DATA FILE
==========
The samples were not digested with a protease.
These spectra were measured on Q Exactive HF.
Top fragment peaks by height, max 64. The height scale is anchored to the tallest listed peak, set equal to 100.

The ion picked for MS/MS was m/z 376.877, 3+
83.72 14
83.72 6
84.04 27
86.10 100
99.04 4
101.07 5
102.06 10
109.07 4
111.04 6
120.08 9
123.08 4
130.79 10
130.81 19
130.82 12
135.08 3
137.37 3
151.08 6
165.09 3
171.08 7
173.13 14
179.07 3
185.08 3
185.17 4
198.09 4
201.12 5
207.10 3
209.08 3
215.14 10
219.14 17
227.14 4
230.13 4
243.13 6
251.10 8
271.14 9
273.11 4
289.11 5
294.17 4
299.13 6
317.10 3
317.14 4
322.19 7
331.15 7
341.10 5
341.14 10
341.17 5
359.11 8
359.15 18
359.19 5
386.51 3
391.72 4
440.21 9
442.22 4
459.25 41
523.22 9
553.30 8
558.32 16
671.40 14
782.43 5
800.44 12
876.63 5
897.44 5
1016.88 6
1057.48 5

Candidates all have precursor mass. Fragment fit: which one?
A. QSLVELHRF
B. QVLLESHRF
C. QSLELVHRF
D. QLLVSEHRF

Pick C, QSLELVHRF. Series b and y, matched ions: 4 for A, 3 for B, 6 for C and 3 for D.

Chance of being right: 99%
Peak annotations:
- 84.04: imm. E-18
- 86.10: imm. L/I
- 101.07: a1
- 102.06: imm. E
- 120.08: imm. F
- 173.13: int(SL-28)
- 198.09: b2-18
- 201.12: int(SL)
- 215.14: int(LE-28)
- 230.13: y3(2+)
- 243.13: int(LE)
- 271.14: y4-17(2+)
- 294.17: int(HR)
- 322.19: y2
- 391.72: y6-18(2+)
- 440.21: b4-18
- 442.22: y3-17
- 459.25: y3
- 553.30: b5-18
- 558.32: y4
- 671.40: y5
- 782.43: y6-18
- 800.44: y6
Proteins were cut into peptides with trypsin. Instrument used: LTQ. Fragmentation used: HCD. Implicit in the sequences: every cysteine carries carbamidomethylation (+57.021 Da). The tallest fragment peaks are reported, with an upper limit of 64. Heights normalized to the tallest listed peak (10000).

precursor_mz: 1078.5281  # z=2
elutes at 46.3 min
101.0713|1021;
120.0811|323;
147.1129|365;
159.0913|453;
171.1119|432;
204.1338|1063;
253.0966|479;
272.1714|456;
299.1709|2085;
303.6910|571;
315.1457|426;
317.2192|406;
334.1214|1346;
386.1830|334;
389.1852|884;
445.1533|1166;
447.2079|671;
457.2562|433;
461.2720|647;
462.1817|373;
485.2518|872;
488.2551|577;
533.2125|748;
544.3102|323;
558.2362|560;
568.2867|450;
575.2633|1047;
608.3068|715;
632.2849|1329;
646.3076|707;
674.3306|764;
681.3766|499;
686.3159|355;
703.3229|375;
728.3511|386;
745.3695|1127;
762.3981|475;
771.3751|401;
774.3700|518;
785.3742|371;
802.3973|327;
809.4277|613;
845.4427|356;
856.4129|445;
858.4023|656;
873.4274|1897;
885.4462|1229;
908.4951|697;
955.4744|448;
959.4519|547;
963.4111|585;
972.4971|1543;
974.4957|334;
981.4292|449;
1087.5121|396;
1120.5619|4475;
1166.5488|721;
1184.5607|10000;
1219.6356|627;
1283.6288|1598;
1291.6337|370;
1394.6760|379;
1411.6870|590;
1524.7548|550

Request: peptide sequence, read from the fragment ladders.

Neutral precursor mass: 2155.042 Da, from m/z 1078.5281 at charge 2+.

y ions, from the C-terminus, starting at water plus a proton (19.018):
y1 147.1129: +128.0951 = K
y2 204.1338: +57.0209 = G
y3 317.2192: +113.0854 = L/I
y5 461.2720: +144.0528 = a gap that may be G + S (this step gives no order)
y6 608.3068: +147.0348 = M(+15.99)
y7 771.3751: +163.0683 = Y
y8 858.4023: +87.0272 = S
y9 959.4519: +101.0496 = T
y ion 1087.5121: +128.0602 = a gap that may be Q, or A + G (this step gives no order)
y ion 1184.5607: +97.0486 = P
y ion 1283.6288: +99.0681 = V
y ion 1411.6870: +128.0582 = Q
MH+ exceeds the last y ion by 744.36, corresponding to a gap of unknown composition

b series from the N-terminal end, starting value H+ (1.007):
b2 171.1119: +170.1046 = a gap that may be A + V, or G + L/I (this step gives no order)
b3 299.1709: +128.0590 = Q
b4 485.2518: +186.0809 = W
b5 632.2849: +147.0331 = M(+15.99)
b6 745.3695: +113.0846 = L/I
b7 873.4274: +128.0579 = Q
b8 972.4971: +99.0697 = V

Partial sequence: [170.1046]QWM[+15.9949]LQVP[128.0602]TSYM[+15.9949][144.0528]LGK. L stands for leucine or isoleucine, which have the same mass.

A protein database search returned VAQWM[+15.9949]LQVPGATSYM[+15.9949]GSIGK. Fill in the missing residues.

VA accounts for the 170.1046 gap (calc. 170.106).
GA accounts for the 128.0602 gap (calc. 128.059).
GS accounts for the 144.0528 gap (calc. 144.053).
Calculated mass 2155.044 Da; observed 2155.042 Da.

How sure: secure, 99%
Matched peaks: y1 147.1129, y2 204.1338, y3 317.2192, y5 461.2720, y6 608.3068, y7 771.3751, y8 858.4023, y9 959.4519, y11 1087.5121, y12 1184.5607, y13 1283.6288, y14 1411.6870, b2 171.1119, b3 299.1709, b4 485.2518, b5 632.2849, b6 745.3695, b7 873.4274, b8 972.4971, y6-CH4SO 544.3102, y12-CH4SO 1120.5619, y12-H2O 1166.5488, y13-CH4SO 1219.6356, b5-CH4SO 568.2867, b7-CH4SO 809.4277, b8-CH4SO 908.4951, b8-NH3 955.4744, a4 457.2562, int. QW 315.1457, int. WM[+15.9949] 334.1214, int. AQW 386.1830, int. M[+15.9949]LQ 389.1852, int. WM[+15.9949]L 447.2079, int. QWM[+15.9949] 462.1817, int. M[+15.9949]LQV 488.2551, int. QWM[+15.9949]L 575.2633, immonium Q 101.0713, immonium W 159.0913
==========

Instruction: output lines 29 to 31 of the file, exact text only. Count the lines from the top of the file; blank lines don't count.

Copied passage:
201.12 5
207.10 3
209.08 3